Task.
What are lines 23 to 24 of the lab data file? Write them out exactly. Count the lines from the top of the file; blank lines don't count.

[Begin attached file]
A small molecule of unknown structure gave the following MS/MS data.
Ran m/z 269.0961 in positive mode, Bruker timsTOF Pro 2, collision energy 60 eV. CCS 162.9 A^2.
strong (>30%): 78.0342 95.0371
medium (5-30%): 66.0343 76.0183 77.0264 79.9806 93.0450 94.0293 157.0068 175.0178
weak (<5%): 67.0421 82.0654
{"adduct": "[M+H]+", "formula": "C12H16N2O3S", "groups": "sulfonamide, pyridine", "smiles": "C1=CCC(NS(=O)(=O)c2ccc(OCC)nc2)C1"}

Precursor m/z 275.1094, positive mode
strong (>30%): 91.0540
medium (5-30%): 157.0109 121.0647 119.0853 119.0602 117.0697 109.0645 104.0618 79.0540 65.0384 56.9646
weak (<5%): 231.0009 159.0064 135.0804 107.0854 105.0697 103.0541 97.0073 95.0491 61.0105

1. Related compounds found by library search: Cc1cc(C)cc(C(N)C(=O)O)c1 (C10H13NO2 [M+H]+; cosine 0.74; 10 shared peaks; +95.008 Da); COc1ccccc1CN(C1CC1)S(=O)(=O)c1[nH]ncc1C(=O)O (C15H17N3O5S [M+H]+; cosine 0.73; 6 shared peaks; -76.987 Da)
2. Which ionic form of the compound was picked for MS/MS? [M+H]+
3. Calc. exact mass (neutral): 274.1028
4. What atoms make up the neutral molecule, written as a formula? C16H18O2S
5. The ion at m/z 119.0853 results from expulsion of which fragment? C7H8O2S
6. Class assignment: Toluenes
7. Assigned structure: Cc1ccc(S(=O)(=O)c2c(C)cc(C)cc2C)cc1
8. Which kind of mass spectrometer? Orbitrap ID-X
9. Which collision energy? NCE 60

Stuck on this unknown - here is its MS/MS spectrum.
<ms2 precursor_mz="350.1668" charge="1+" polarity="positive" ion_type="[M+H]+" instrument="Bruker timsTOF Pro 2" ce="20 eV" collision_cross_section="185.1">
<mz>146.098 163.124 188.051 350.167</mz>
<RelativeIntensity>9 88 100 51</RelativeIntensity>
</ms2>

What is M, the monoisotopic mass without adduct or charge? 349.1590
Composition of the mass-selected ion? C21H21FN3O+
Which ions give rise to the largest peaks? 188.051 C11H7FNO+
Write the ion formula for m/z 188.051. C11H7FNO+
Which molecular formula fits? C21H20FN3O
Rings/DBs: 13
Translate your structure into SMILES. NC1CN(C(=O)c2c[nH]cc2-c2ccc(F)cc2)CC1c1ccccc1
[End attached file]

<RelativeIntensity>9 88 100 51</RelativeIntensity>
</ms2>